You can easily communicate this message to Cardinal O’Malley, members of the Boston presbyterate (for whom we have email addresses), and the Holy See by clicking the “ACT NOW” button to the right.
MARCH UPDATE: The message has been communicated. BCI is concluding the campaign.
Can. 212 §3 reminds Christian faithful of our right and duty to communicate this to our priests:
“According to the knowledge, competence, and prestige which they possess, they have the right and even at times the duty to manifest to the sacred pastors their opinion on matters which pertain to the good of the Church and to make their opinion known to the rest of the Christian faithful without prejudice to the integrity of faith and morals, with reverence toward their pastors, and attentive to common advantage and the dignity of persons.”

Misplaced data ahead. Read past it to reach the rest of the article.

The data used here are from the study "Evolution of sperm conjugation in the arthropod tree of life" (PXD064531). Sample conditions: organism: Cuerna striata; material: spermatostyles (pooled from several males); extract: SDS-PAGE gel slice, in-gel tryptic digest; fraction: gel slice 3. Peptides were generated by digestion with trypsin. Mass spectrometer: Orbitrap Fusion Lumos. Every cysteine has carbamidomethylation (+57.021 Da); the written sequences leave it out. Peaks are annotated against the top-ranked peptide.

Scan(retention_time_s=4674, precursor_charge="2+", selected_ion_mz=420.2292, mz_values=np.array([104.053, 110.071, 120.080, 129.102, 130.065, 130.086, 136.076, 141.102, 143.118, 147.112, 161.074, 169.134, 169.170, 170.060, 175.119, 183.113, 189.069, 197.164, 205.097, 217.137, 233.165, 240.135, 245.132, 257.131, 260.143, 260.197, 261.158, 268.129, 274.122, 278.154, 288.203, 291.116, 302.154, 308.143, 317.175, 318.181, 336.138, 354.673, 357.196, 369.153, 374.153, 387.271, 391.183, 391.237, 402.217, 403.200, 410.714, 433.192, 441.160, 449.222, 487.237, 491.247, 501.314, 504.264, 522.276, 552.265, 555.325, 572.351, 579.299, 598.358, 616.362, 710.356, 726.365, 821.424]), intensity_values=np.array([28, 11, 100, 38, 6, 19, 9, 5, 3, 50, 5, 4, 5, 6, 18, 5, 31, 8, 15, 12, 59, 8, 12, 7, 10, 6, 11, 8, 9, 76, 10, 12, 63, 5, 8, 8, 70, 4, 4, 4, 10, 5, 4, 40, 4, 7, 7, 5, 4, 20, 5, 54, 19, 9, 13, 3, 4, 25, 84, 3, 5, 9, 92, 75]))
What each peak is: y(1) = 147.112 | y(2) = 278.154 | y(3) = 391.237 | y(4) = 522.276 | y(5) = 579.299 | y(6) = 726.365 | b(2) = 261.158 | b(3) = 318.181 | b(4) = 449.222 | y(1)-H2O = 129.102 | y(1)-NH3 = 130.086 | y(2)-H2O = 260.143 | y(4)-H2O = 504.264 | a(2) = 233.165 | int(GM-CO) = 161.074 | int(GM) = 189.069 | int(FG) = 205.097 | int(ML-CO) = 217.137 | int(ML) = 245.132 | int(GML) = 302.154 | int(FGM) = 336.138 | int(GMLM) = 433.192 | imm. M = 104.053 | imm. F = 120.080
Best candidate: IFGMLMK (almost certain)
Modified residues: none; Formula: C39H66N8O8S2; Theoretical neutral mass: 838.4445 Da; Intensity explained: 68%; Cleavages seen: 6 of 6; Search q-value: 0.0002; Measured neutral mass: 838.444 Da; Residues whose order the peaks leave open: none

We are doing exactly that, based on objective factual information. We are not asking that the Chancellor be removed–this is a simple matter of allowing him to finish his existing term, and not granting him a second 5-year term. We suggest the Cardinal appoint an interim Chancellor and undertake an open, independent search for a new Chancellor immediately for the good of the future of the Catholic Church in Boston and those the Church needs to serve.